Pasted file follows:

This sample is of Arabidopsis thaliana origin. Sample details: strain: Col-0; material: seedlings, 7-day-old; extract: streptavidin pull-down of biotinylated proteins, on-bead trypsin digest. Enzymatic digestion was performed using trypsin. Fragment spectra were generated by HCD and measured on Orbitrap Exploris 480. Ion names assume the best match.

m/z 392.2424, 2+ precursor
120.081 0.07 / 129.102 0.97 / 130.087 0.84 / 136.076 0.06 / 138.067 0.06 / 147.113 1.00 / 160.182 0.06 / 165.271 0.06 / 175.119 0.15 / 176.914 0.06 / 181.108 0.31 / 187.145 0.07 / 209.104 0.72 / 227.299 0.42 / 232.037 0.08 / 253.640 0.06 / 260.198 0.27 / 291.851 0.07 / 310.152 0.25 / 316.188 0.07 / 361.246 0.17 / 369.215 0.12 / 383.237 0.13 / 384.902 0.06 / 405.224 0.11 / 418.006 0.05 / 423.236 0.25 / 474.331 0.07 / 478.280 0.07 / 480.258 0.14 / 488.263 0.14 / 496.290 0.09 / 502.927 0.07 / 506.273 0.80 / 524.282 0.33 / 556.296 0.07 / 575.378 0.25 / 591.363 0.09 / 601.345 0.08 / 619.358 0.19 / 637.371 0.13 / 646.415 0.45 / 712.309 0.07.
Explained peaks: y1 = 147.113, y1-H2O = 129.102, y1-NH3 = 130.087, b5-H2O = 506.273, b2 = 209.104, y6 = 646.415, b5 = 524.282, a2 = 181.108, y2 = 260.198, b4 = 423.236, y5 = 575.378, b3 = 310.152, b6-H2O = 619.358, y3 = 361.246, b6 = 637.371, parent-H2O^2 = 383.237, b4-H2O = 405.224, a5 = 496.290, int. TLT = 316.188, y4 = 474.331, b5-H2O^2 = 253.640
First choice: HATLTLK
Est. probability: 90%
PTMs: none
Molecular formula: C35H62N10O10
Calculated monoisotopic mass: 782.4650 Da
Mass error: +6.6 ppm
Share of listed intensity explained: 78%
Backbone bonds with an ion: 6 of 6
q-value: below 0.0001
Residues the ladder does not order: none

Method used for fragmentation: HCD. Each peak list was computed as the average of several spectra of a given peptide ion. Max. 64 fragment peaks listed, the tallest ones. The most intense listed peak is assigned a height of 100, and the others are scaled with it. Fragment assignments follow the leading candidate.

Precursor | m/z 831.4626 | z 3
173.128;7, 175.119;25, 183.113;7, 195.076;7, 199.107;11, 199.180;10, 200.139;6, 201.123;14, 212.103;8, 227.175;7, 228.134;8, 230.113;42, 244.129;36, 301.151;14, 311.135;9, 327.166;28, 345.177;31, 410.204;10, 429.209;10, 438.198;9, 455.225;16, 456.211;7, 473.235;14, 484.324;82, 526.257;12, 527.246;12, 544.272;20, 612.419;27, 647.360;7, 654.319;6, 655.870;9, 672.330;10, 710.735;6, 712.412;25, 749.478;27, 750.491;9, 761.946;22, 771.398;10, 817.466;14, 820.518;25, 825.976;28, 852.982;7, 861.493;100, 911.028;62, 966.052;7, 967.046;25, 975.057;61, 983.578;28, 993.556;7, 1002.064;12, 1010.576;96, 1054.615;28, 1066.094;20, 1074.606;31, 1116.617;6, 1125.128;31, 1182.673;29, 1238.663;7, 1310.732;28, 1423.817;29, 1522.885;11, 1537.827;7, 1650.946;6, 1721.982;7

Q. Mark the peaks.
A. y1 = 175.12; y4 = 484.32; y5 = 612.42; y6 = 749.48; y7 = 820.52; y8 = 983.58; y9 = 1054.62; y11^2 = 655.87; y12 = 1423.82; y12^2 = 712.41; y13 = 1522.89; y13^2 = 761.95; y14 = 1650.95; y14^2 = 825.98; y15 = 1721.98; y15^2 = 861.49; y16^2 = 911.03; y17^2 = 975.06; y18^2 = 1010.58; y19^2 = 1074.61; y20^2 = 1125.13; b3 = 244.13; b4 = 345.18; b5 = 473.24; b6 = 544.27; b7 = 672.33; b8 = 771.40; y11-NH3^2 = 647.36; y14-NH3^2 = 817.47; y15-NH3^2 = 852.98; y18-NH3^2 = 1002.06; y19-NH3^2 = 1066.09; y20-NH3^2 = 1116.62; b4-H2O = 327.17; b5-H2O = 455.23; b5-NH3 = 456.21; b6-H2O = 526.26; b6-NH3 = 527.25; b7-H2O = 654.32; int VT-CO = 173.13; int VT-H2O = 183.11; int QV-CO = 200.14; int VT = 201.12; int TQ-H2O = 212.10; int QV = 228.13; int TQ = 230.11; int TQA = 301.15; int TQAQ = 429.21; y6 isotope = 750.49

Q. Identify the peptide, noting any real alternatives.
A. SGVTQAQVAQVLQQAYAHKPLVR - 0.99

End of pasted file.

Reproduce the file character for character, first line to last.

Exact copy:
This sample is of Arabidopsis thaliana origin. Sample details: strain: Col-0; material: seedlings, 7-day-old; extract: streptavidin pull-down of biotinylated proteins, on-bead trypsin digest. Enzymatic digestion was performed using trypsin. Fragment spectra were generated by HCD and measured on Orbitrap Exploris 480. Ion names assume the best match.

m/z 392.2424, 2+ precursor
120.081 0.07 / 129.102 0.97 / 130.087 0.84 / 136.076 0.06 / 138.067 0.06 / 147.113 1.00 / 160.182 0.06 / 165.271 0.06 / 175.119 0.15 / 176.914 0.06 / 181.108 0.31 / 187.145 0.07 / 209.104 0.72 / 227.299 0.42 / 232.037 0.08 / 253.640 0.06 / 260.198 0.27 / 291.851 0.07 / 310.152 0.25 / 316.188 0.07 / 361.246 0.17 / 369.215 0.12 / 383.237 0.13 / 384.902 0.06 / 405.224 0.11 / 418.006 0.05 / 423.236 0.25 / 474.331 0.07 / 478.280 0.07 / 480.258 0.14 / 488.263 0.14 / 496.290 0.09 / 502.927 0.07 / 506.273 0.80 / 524.282 0.33 / 556.296 0.07 / 575.378 0.25 / 591.363 0.09 / 601.345 0.08 / 619.358 0.19 / 637.371 0.13 / 646.415 0.45 / 712.309 0.07.
Explained peaks: y1 = 147.113, y1-H2O = 129.102, y1-NH3 = 130.087, b5-H2O = 506.273, b2 = 209.104, y6 = 646.415, b5 = 524.282, a2 = 181.108, y2 = 260.198, b4 = 423.236, y5 = 575.378, b3 = 310.152, b6-H2O = 619.358, y3 = 361.246, b6 = 637.371, parent-H2O^2 = 383.237, b4-H2O = 405.224, a5 = 496.290, int. TLT = 316.188, y4 = 474.331, b5-H2O^2 = 253.640
First choice: HATLTLK
Est. probability: 90%
PTMs: none
Molecular formula: C35H62N10O10
Calculated monoisotopic mass: 782.4650 Da
Mass error: +6.6 ppm
Share of listed intensity explained: 78%
Backbone bonds with an ion: 6 of 6
q-value: below 0.0001
Residues the ladder does not order: none

Method used for fragmentation: HCD. Each peak list was computed as the average of several spectra of a given peptide ion. Max. 64 fragment peaks listed, the tallest ones. The most intense listed peak is assigned a height of 100, and the others are scaled with it. Fragment assignments follow the leading candidate.

Precursor | m/z 831.4626 | z 3
173.128;7, 175.119;25, 183.113;7, 195.076;7, 199.107;11, 199.180;10, 200.139;6, 201.123;14, 212.103;8, 227.175;7, 228.134;8, 230.113;42, 244.129;36, 301.151;14, 311.135;9, 327.166;28, 345.177;31, 410.204;10, 429.209;10, 438.198;9, 455.225;16, 456.211;7, 473.235;14, 484.324;82, 526.257;12, 527.246;12, 544.272;20, 612.419;27, 647.360;7, 654.319;6, 655.870;9, 672.330;10, 710.735;6, 712.412;25, 749.478;27, 750.491;9, 761.946;22, 771.398;10, 817.466;14, 820.518;25, 825.976;28, 852.982;7, 861.493;100, 911.028;62, 966.052;7, 967.046;25, 975.057;61, 983.578;28, 993.556;7, 1002.064;12, 1010.576;96, 1054.615;28, 1066.094;20, 1074.606;31, 1116.617;6, 1125.128;31, 1182.673;29, 1238.663;7, 1310.732;28, 1423.817;29, 1522.885;11, 1537.827;7, 1650.946;6, 1721.982;7

Q. Mark the peaks.
A. y1 = 175.12; y4 = 484.32; y5 = 612.42; y6 = 749.48; y7 = 820.52; y8 = 983.58; y9 = 1054.62; y11^2 = 655.87; y12 = 1423.82; y12^2 = 712.41; y13 = 1522.89; y13^2 = 761.95; y14 = 1650.95; y14^2 = 825.98; y15 = 1721.98; y15^2 = 861.49; y16^2 = 911.03; y17^2 = 975.06; y18^2 = 1010.58; y19^2 = 1074.61; y20^2 = 1125.13; b3 = 244.13; b4 = 345.18; b5 = 473.24; b6 = 544.27; b7 = 672.33; b8 = 771.40; y11-NH3^2 = 647.36; y14-NH3^2 = 817.47; y15-NH3^2 = 852.98; y18-NH3^2 = 1002.06; y19-NH3^2 = 1066.09; y20-NH3^2 = 1116.62; b4-H2O = 327.17; b5-H2O = 455.23; b5-NH3 = 456.21; b6-H2O = 526.26; b6-NH3 = 527.25; b7-H2O = 654.32; int VT-CO = 173.13; int VT-H2O = 183.11; int QV-CO = 200.14; int VT = 201.12; int TQ-H2O = 212.10; int QV = 228.13; int TQ = 230.11; int TQA = 301.15; int TQAQ = 429.21; y6 isotope = 750.49

Q. Identify the peptide, noting any real alternatives.
A. SGVTQAQVAQVLQQAYAHKPLVR - 0.99